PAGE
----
In a world obsessed with likes, tweets, and “engagement,” it’s too easy to miss the value of real-world interactions
Over the past five years, there’s been a rush for businesses to get on Instagram, Facebook, LinkedIn, Twitter, Snapchat and whatever the other platform du jour is.
We’ve all heard the success stories: businesses who have made millions through social. While those do exist and are compelling case studies, the reality is that social media does not replace the need for other marketing elements.
In some cases, it even increases it.
Phoenix, Arizona-based cleaning company Tidy Casa tried marketing through social media but eventually realized that their customers were looking elsewhere.
“Put yourself in the customer’s shoes. How would that customer go about trying to find the business,” said owner Ryan Knoll in an Associated Press interview about his recently-changed marketing tactics.
Much of the push of a social media and digital strategy is to try to get followers, comments, likes and engagements to grow your brand to reach a bigger audience.
Sounds good – but the reality is that few people are going to be engaged with a business they have never visited or worked with, and people are increasingly aware that social media advertising can be widely discrepant from the actual offering.
The Fyre Festival, whose story recently became a viral Netflix documentary, is a prime example.
In 2017, Fyre was billed as a luxury music festival, advertised almost exclusively on social media. Ads featured supermodels such as Kendall Jenner, Bella Hadid, and Emily Ratajkowski cruising on yachts and partying on the beach. Accommodations were described as luxury tents or beachside villas.
The reality was different.
When the more than 400 guests arrived, the tents were the same ones used by the Federal Emergency Management Agency as emergency shelters. Mattresses were soaked, luggage was not delivered, and many of the promised acts cancelled days before the event.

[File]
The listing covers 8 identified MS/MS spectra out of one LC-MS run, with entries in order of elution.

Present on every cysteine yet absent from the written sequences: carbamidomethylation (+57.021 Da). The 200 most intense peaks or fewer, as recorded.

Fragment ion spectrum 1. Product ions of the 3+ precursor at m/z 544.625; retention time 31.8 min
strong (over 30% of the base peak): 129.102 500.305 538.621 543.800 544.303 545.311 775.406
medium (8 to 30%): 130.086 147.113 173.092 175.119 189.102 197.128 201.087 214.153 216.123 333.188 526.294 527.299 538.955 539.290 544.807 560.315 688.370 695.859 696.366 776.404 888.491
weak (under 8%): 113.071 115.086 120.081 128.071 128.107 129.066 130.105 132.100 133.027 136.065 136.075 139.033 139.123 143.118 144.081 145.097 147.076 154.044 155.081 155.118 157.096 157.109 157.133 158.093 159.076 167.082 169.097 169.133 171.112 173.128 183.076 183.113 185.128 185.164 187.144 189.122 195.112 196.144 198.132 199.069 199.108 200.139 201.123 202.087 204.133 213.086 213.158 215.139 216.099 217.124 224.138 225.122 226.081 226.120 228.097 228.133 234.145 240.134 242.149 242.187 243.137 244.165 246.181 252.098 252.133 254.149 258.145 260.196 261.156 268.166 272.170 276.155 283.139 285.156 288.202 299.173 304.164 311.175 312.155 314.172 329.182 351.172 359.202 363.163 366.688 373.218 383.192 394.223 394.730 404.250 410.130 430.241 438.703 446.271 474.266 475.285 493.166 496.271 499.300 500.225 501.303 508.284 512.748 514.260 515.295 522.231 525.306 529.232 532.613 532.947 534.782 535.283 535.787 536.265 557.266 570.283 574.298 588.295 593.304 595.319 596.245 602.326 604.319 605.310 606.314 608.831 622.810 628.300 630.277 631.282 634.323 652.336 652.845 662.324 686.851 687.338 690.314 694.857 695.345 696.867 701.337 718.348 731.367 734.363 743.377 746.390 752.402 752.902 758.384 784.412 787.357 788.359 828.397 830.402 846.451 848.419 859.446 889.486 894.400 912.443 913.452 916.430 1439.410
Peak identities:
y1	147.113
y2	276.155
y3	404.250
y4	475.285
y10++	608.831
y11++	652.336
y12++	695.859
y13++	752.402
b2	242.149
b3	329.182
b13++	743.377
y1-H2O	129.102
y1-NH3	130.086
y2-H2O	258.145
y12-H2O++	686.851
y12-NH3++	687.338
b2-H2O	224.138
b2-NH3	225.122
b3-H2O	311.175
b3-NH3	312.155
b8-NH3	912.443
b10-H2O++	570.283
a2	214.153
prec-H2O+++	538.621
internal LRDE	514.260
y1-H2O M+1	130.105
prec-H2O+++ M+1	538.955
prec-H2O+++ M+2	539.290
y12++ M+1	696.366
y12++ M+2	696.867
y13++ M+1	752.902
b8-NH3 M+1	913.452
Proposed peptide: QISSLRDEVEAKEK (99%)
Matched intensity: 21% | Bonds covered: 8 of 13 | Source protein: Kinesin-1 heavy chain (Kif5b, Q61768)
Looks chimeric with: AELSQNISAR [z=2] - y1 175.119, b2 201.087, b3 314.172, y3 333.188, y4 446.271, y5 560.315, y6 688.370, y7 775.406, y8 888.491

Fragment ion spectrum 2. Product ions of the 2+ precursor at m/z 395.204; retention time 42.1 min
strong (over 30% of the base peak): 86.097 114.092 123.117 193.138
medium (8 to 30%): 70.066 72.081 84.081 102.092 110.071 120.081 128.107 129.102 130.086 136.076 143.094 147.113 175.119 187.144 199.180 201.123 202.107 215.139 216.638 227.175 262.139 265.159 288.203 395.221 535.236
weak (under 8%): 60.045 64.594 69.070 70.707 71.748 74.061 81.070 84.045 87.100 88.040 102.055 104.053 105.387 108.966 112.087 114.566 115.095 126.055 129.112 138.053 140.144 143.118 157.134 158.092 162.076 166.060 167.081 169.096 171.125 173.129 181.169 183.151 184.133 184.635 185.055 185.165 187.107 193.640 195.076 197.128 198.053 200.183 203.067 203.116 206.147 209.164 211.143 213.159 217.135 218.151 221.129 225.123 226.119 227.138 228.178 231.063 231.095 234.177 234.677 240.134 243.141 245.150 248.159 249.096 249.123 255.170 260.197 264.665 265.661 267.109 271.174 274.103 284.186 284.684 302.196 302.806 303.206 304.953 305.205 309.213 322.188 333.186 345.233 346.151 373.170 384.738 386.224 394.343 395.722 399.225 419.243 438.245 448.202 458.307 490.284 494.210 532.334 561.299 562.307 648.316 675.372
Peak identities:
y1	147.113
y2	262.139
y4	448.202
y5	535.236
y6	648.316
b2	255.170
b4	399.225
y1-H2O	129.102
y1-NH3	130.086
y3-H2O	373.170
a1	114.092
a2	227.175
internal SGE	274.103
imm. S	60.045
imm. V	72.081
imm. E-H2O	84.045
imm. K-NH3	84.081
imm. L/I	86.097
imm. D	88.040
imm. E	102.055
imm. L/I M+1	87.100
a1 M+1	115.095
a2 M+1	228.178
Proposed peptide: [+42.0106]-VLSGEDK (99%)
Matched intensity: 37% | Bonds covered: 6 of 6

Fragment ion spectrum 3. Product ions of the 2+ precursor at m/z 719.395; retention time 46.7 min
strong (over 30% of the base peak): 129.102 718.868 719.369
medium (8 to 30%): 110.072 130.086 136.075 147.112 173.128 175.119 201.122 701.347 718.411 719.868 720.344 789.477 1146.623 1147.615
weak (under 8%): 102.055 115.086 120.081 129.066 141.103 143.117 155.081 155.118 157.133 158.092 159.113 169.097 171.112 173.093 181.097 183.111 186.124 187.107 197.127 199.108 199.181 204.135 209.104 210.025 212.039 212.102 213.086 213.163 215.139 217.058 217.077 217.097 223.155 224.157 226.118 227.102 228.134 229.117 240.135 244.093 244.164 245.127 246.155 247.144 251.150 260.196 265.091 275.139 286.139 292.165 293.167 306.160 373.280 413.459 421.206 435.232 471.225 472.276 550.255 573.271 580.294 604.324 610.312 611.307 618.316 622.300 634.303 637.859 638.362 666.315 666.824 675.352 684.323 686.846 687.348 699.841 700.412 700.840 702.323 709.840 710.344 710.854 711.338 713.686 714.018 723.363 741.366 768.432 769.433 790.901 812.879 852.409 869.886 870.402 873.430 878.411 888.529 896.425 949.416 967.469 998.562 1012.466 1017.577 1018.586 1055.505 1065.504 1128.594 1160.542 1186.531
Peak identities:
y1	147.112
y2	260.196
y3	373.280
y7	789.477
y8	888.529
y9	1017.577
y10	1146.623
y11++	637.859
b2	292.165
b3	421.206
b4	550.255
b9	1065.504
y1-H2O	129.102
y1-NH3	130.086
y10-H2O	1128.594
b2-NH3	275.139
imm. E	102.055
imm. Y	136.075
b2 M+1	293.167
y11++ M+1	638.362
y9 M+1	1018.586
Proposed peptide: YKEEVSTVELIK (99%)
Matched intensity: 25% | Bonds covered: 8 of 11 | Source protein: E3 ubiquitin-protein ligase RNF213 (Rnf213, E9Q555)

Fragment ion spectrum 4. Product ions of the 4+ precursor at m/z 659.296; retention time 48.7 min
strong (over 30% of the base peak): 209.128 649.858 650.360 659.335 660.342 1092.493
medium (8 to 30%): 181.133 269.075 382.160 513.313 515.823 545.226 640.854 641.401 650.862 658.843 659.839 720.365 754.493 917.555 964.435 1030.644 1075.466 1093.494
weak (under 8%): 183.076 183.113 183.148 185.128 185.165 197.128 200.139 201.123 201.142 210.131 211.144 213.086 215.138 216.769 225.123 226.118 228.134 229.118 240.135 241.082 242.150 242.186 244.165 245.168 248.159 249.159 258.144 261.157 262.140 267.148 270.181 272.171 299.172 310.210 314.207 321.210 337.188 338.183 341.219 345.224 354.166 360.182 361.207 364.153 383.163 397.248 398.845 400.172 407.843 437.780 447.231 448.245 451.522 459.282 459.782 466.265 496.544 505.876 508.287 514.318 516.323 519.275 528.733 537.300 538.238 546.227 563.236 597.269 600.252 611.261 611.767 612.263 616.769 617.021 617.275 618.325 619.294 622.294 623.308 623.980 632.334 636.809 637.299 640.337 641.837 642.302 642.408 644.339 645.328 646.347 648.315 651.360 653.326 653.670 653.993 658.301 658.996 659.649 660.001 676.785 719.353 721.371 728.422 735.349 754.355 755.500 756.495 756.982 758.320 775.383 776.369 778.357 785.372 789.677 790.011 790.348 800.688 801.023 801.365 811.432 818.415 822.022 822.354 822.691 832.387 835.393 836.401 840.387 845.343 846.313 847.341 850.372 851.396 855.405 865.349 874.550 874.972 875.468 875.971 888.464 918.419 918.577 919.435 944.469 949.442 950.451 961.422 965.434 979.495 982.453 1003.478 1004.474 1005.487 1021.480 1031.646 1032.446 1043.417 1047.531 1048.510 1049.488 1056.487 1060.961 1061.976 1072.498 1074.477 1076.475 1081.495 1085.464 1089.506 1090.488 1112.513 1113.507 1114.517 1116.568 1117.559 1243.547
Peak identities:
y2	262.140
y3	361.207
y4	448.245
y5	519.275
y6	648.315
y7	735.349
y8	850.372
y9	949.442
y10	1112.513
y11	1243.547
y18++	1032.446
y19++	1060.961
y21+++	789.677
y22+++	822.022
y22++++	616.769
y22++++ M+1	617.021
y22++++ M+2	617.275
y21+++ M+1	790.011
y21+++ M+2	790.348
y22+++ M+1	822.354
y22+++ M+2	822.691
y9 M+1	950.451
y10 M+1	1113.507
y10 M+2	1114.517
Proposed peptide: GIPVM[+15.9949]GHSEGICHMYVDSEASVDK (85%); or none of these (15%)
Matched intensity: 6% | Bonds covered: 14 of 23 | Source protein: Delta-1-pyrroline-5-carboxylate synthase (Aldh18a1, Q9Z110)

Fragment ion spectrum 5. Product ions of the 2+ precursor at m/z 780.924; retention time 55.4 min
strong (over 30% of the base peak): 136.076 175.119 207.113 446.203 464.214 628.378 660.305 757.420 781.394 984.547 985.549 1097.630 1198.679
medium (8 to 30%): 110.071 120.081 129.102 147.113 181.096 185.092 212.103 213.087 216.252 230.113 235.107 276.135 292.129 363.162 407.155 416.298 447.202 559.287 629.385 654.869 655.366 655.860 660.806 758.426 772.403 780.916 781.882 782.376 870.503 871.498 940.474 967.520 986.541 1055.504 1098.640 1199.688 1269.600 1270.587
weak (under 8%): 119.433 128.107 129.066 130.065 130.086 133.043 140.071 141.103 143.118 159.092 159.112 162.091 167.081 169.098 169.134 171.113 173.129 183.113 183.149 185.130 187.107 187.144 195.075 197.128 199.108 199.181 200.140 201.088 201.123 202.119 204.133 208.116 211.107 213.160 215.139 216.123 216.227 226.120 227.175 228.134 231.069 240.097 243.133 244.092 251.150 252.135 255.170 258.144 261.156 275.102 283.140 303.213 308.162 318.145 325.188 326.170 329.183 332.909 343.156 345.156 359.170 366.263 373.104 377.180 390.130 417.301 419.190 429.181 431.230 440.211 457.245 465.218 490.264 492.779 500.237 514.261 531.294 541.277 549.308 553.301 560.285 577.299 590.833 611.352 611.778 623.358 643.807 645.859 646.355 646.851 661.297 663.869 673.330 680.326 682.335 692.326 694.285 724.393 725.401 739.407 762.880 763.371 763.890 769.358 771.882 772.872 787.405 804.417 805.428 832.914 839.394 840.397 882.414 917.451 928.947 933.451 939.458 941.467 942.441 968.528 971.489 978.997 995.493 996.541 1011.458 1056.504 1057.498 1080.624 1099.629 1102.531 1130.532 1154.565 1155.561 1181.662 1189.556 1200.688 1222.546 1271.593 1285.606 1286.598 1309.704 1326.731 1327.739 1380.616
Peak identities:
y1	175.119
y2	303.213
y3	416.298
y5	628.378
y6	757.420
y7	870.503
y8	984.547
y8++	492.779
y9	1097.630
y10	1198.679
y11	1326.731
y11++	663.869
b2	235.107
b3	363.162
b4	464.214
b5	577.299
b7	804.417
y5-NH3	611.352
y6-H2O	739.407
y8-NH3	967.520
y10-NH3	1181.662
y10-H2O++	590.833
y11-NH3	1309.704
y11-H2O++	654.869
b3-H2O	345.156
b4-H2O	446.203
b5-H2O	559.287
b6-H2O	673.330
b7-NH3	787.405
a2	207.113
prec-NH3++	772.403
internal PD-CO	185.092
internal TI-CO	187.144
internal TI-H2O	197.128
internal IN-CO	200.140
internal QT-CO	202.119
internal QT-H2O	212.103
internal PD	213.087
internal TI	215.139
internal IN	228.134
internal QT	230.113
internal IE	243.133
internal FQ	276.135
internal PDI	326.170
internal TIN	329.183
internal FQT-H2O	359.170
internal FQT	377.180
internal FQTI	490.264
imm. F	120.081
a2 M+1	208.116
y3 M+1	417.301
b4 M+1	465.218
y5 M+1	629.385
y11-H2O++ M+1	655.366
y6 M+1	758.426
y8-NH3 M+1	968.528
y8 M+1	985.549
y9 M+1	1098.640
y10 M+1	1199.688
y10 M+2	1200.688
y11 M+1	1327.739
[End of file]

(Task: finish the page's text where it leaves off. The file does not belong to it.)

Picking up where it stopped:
Consumers have become much more savvy when it comes to social media and a strong social following does not necessarily equate with sales or even necessarily real people in your target market.
Many brands are buying followers and engagement to artificially inflate how successful their business looks. In the end, though, that seldom impacts their bottom line.
Social media is a way to communicate to the world who you are, what you offer and what is important to you. It’s not a stand-alone strategy.
When my company launched downtown Vancouver’s first plant-based bakery, Bonus Bakery, not only did we create a strong social media presence but we postered the surrounding area and dropped off flyers at offices and businesses in the area.
It’s easy to forget about the ground game when social media can promise such quick and impactful results. However, as consumers become more savvy and awareness grows about the detrimental effects of spending too much time on our phones, it’s important not to forget about the other pieces.
As Tidy Casa’s owner said, put yourself in the customer’s shoes.
Ada Slivinski is the Founder & Principal of Jam PR, a boutique agency focused on helping small businesses get big exposure. You can reach her at firstname.lastname@example.org